Design Philosophy

Featherweight is two things: a design philosophy, and a framework implementing this philosophy in a graphical programming language.

“Featherweight” is also a design principle for maximizing semantic-per-syntax for application code, since lots of syntax is generally a liability more than an asset.


No Code is Better than No Code.™

Said another way, there does not exist a bit of code that is better that no code, given the same observable result.

Given two implementations of an application, where the end-users of the application are unable to perceive or detect differences in features, performance,

Software deliverables effectively have two sides. The outside and the inside.

FTW à la carte

Learning new things can be hard. Attempting to learn too much at once sometimes doesn’t work out well.

This is why one specific design decision for Featherweight is to make sure that neat parts of FTW could start to be used in your existing applications.

FTW as a framework



Software has only two sides.

The inside, and the outside.

The Outside

An end-user, beneficiary, stakeholder or otherwise observer of deployed software experiences its existence. Perhaps by inputting information; and perhaps by being influenced by its output.

Software may interact with more than just humans, but Featherweight specifically seeks to characterize and optimize observable delight in humans.

The Inside

Developers see. Code. Processes. Design patterns. Deployment.

The Dividing Line

FTW has an Outside and an Inside

Featherweight is software for software developers. This gets a bit meta, attempting to optimize for either its end-users or its developers (where, a FTW developer is also an end-user).

Additionally, FTW is used to make software that likewise has an inside and an outside. Choosing to use FTW in an application

This is a gross simplification of the many facets and nuanced interactions between developers and end-users; yet, as developers ourselves, we like such simple models in order to characterize and debug.


Your codebase is both an asset and a liability.

Maximal Semantic-per-Syntax

Syntax is an incidental complexity for conveying semantic, and generally, making things happen.

The less syntax the better.


Failure happens. Embrace this. Create robust systems with fail-safe defaults that aggressively defend their ability to perform their job.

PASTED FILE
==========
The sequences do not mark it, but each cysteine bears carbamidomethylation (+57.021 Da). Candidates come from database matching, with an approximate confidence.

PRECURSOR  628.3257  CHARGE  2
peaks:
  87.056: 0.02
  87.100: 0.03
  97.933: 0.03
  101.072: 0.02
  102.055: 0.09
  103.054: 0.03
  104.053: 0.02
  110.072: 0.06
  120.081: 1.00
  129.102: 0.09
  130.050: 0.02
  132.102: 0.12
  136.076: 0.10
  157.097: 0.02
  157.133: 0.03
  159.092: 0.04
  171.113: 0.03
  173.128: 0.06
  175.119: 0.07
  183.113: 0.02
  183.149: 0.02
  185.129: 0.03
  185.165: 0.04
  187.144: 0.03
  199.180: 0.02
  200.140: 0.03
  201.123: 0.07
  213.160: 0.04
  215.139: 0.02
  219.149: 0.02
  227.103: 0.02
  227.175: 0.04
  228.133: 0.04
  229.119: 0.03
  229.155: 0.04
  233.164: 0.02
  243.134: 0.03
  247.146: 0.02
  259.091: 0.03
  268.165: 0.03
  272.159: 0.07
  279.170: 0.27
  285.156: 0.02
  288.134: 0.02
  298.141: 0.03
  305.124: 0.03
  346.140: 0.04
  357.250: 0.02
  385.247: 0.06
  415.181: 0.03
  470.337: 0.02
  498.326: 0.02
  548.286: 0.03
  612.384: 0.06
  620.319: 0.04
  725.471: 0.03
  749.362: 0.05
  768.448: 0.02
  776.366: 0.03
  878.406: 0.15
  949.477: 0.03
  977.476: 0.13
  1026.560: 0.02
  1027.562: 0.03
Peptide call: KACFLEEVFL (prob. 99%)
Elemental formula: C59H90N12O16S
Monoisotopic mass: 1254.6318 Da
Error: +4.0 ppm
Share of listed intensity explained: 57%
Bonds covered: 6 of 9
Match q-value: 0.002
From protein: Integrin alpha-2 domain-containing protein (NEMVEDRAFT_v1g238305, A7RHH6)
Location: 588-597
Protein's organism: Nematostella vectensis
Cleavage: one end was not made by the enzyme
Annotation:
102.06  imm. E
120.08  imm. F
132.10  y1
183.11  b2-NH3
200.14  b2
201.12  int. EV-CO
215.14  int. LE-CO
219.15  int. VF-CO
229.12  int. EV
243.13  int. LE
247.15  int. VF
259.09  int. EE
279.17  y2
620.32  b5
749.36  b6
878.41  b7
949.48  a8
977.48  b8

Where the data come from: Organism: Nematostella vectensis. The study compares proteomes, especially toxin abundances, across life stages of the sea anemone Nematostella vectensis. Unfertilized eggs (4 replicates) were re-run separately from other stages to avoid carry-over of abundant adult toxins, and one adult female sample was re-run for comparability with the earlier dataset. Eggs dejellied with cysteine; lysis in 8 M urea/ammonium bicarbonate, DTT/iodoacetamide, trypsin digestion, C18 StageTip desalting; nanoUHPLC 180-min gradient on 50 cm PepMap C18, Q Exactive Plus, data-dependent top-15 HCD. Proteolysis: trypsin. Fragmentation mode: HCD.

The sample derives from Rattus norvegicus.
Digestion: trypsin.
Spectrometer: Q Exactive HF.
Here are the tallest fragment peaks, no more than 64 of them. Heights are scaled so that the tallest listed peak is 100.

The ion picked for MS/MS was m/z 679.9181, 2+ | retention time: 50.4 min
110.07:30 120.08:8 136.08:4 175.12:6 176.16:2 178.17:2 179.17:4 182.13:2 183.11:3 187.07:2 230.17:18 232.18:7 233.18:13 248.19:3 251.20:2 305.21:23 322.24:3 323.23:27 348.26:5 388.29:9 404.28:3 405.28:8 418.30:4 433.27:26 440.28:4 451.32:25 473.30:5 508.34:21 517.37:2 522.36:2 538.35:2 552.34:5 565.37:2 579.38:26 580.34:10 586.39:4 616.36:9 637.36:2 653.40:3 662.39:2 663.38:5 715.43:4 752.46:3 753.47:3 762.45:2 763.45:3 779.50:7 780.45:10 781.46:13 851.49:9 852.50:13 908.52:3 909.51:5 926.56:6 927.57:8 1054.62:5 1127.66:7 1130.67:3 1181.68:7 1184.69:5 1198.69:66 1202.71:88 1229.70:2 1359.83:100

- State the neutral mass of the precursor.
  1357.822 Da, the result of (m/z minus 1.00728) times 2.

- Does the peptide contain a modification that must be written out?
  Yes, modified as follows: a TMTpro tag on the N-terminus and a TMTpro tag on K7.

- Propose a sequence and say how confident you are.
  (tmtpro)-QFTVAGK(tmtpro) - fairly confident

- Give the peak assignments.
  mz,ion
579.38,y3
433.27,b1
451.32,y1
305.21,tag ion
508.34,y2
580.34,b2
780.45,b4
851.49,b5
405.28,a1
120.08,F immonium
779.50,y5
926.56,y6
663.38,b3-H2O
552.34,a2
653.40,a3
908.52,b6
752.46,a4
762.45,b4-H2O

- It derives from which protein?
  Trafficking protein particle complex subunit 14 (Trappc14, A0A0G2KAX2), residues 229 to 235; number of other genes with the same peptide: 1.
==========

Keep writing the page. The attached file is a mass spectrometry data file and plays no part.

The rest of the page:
Complexity exists. Complexity is neither good nor bad; it’s empirical.

Complication exists too, and that’s probably not good.

Sometimes complexity can be eliminated. This might also require elimination or consolidation of a feature or some semantic. That’s usually a good tradeoff.

Eliminating – or better, avoiding – complication is usually good.

NI LabVIEW™ Design Considerations

The Featherweight Framework for NI LabVIEW™ only incidentally has some important parts written using the NI LabVIEW™ programming language.


There and back again.


The overall value proposition is negative. The two main value propositions are namespacing, then prerequisitely scoping within a namespace.

Other considerations, such as the ability to build an LVLIBP exist

Comically, the highest value proposition is the ability to create a template icon for namespace members. Although unfortunate, this loss is surmountable.


Error Handling

This is a motley experience. Your mileage may vary. FTW adopts the following error-generation and error-handling strategy:

Error Generation

Functions output by-value error structure values when they encounter unexpected or error conditions.

Nominally, hexadecimal error codes are generated by FTW functions

Error Handling

Graphical Programming


The Featherweight Framework for NI LabVIEW™ is built upon NI LabVIEW™, and therefore the Featherweight Framework for NI LabVIEW™ is only as stable as NI LabVIEW™.

Interoperability with C Calling Convention

The NI LabVIEW™ C foreign-function interface (FFI) could be way better. But whatever; it hasn’t changed since 2003. Subtitle: Featherweight, brought to you by blood, sweat, and tears battling the LV C FFI.

Page authors:

Jack R. Dunaway